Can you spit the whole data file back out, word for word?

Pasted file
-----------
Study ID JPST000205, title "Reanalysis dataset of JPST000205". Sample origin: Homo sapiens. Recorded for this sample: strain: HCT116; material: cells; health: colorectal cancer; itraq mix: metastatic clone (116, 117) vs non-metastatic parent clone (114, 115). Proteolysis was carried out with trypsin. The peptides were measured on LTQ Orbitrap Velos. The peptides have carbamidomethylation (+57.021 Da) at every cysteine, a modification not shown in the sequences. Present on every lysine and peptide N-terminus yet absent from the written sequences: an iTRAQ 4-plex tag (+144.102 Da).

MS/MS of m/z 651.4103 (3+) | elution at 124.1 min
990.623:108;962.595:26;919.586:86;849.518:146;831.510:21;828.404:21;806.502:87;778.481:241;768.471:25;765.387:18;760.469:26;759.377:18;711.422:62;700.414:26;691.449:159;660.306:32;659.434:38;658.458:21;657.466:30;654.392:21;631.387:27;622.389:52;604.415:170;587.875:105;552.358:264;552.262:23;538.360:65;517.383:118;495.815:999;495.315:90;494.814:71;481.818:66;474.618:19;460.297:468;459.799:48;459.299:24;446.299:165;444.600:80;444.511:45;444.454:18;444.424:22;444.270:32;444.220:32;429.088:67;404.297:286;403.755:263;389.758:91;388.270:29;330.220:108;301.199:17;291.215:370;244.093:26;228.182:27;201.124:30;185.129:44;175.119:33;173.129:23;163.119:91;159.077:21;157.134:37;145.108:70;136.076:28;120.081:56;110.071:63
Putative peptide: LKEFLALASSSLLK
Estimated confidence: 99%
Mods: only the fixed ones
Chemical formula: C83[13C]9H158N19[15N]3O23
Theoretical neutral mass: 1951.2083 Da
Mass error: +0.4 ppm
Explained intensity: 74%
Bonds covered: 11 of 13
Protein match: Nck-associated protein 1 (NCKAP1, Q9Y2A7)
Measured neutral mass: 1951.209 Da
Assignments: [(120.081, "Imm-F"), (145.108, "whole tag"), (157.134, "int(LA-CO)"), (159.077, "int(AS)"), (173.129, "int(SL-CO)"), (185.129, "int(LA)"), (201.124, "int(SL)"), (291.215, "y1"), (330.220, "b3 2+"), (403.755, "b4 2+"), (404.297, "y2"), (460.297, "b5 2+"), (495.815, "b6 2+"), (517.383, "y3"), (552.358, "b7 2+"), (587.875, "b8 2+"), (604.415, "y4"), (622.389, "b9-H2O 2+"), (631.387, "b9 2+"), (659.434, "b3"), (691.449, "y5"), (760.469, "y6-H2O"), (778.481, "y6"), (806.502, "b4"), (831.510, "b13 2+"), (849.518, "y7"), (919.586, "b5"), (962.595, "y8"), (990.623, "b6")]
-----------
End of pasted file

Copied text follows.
Study ID JPST000205, title "Reanalysis dataset of JPST000205". Sample origin: Homo sapiens. Recorded for this sample: strain: HCT116; material: cells; health: colorectal cancer; itraq mix: metastatic clone (116, 117) vs non-metastatic parent clone (114, 115). Proteolysis was carried out with trypsin. The peptides were measured on LTQ Orbitrap Velos. The peptides have carbamidomethylation (+57.021 Da) at every cysteine, a modification not shown in the sequences. Present on every lysine and peptide N-terminus yet absent from the written sequences: an iTRAQ 4-plex tag (+144.102 Da).

MS/MS of m/z 651.4103 (3+) | elution at 124.1 min
990.623:108;962.595:26;919.586:86;849.518:146;831.510:21;828.404:21;806.502:87;778.481:241;768.471:25;765.387:18;760.469:26;759.377:18;711.422:62;700.414:26;691.449:159;660.306:32;659.434:38;658.458:21;657.466:30;654.392:21;631.387:27;622.389:52;604.415:170;587.875:105;552.358:264;552.262:23;538.360:65;517.383:118;495.815:999;495.315:90;494.814:71;481.818:66;474.618:19;460.297:468;459.799:48;459.299:24;446.299:165;444.600:80;444.511:45;444.454:18;444.424:22;444.270:32;444.220:32;429.088:67;404.297:286;403.755:263;389.758:91;388.270:29;330.220:108;301.199:17;291.215:370;244.093:26;228.182:27;201.124:30;185.129:44;175.119:33;173.129:23;163.119:91;159.077:21;157.134:37;145.108:70;136.076:28;120.081:56;110.071:63
Putative peptide: LKEFLALASSSLLK
Estimated confidence: 99%
Mods: only the fixed ones
Chemical formula: C83[13C]9H158N19[15N]3O23
Theoretical neutral mass: 1951.2083 Da
Mass error: +0.4 ppm
Explained intensity: 74%
Bonds covered: 11 of 13
Protein match: Nck-associated protein 1 (NCKAP1, Q9Y2A7)
Measured neutral mass: 1951.209 Da
Assignments: [(120.081, "Imm-F"), (145.108, "whole tag"), (157.134, "int(LA-CO)"), (159.077, "int(AS)"), (173.129, "int(SL-CO)"), (185.129, "int(LA)"), (201.124, "int(SL)"), (291.215, "y1"), (330.220, "b3 2+"), (403.755, "b4 2+"), (404.297, "y2"), (460.297, "b5 2+"), (495.815, "b6 2+"), (517.383, "y3"), (552.358, "b7 2+"), (587.875, "b8 2+"), (604.415, "y4"), (622.389, "b9-H2O 2+"), (631.387, "b9 2+"), (659.434, "b3"), (691.449, "y5"), (760.469, "y6-H2O"), (778.481, "y6"), (806.502, "b4"), (831.510, "b13 2+"), (849.518, "y7"), (919.586, "b5"), (962.595, "y8"), (990.623, "b6")]